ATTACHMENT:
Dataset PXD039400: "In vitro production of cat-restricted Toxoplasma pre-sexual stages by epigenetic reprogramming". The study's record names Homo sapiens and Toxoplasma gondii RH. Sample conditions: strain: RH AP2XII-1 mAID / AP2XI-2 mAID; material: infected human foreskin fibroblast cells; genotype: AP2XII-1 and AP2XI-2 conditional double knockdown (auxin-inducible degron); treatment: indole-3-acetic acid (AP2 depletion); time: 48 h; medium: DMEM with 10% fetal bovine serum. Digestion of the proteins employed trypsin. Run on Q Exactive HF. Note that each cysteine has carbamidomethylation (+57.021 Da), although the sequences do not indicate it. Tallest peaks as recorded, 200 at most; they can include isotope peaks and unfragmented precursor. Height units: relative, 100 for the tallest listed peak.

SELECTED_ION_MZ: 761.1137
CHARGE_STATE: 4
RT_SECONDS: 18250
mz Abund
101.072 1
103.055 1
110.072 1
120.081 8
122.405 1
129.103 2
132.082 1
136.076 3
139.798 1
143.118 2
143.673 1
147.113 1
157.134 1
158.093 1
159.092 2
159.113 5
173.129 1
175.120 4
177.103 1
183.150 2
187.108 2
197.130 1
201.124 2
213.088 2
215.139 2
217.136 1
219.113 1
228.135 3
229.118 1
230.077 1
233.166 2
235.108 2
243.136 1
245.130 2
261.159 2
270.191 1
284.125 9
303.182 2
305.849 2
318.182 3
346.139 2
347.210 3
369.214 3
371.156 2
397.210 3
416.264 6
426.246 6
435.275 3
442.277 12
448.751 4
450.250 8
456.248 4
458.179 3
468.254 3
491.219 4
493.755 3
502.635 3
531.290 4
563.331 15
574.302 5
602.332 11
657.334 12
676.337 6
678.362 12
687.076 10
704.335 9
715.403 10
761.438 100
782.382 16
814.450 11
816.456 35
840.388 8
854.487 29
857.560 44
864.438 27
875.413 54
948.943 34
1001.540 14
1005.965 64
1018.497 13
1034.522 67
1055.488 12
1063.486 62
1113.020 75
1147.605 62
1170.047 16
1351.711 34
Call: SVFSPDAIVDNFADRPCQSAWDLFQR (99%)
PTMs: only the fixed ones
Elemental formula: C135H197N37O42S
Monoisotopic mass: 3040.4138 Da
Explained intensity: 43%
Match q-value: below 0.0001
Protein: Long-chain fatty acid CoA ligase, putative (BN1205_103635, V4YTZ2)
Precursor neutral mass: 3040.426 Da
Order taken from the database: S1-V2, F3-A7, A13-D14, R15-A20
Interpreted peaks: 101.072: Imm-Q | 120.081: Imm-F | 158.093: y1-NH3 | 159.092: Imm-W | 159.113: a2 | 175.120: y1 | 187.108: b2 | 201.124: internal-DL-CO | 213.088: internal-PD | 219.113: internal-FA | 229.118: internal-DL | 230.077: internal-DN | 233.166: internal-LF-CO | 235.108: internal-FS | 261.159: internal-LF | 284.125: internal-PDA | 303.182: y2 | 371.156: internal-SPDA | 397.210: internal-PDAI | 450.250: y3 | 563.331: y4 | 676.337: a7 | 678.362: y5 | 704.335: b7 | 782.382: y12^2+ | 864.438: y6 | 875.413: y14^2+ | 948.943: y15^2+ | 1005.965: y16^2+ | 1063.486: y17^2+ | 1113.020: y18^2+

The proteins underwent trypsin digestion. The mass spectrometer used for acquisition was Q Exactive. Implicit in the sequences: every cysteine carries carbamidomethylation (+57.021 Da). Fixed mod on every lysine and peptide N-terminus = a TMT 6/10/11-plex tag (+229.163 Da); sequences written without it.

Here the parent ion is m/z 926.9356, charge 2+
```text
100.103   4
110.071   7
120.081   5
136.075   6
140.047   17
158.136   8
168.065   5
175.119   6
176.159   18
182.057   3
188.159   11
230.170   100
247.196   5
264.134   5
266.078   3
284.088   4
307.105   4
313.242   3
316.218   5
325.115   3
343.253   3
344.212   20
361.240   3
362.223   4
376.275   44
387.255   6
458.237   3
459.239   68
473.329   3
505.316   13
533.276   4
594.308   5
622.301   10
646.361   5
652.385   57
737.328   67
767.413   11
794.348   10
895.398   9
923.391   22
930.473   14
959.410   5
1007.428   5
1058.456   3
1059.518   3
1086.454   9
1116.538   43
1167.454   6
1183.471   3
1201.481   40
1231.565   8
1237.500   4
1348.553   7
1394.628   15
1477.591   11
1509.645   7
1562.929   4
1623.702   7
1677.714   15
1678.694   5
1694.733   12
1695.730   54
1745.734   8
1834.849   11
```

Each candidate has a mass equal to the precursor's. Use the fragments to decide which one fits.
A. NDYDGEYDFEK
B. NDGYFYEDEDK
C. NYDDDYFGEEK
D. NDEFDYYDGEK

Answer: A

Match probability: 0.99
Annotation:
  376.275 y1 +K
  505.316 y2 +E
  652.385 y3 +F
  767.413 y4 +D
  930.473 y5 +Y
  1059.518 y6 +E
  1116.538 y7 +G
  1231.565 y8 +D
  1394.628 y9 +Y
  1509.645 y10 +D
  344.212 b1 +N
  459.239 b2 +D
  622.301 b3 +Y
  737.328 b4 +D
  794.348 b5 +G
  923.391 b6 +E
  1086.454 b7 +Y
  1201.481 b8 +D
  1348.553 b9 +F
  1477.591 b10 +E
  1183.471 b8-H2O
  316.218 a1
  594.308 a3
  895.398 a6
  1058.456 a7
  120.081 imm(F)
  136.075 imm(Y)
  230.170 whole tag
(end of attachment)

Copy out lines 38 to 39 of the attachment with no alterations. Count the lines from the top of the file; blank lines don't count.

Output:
243.136 1
245.130 2